Comfrey is a high-yielding leafy green plant that has been used for centuries as a feed crop for animals and a medicine for humans. However, in 2001, it was removed as an oral dietary supplement from the U.S. market, and, soon afterwards, as a commercial animal food source. These actions were taken because comfrey contains dangerous levels of toxic pyrrolizidine alkaloids and its use has led to severe liver injury and death.

Traditionally, oral or topical use of comfrey was said to help bones heal more rapidly, and this is the origin of its Latin name Symphytum (drawing together). It was also used orally for the treatment of digestive and lung problems. Topical comfrey creams have been used to treat minor wounds, bruises, sprains, and varicose veins.

Comfrey is commonly included in salves and creams that also contain such herbs as aloe, goldenseal, calendula, and vitamin E. Such preparations are marketed for treatment ofminor wounds. However, forsafety reasons, comfrey should not be applied to broken skin. Therefore, it should not be used for the treatment of lacerations or abrasions (cuts and scrapes).

There is some evidence that topical comfrey might be useful in the treatment of various conditions involving pain in the joints or muscles where skin is unbroken. Safety, however, does remain a concern.

In a double-blind, placebo-controlled study of 142 people with acute ankle sprain, use of comfrey cream for 8 days significantly enhanced rate of recovery.1Comfrey proved more effective than placebo in measurements of pain, swelling, and mobility. More modest benefits were seen in another double-blind trial, this one enrolling 203 people with ankle sprain and comparing a high-comfrey to a low-comfrey product.2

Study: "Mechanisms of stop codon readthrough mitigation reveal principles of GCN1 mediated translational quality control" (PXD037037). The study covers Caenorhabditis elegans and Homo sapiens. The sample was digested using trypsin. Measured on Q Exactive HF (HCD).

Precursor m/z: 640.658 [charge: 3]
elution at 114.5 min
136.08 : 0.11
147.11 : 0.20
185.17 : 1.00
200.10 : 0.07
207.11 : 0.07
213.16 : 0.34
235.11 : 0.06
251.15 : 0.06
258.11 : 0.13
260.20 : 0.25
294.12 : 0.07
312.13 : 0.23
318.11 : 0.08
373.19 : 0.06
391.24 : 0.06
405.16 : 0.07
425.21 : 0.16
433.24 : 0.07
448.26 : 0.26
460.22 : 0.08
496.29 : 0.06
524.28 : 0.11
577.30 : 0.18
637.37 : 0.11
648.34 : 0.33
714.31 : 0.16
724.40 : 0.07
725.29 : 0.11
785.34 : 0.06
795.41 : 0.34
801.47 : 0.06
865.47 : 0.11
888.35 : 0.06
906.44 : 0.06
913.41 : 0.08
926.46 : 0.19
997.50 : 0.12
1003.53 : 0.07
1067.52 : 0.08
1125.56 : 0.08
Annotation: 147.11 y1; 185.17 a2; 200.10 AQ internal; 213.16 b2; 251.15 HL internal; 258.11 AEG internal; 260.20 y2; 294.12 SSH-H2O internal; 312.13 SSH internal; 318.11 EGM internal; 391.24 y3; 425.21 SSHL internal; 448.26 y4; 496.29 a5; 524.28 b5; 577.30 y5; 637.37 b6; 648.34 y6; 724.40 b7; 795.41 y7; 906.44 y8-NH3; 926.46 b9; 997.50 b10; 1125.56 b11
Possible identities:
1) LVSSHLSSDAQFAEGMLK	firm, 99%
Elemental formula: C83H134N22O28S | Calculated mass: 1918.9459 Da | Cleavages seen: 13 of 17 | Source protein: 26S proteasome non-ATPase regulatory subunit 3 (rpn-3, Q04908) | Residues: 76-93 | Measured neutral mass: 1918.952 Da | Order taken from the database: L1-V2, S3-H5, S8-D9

A double-blind, placebo-controlled study with 215 people found comfrey cream helpful for treatment of back pain.13In another randomized trial of 379 people with acute back pain, a topical combination of comfrey and methyl nicotinate cream reduced back pain (at rest and with movement), decreased functional impairment, and reduced use of rescue medication compared to methyl nicotinate cream alone or placebo.16

In a 3-week double-blind study of 220 people with osteoarthritisof the knee, comfrey cream reduced symptoms significantly more than a placebo cream.14

In a recent, well-designed trial, two concentrations of comfrey creams were evaluated for the treatment of fresh abrasions among 278 patients (almost a quarter of whom were under age 20).15 The higher concentration cream (10%) contained 10 times more comfrey than the low-concentration cream (considered the reference or placebo cream). The 10% comfrey cream led to significantly faster wound healing than the reference cream after 2 to 3 days of application. Although the researchers reported no adverse effects in either group, the use of comfrey has been associated with severe, even life-threatening toxic effects when used orally, and its use over open wounds must be undertaken with extreme caution.

Additional studies, generally of lower quality, suggest possible benefit for shoulder tendonitis and knee injuries.3

The active ingredients in comfrey are not known, but may include rosmaric acid, choline, and allantoin.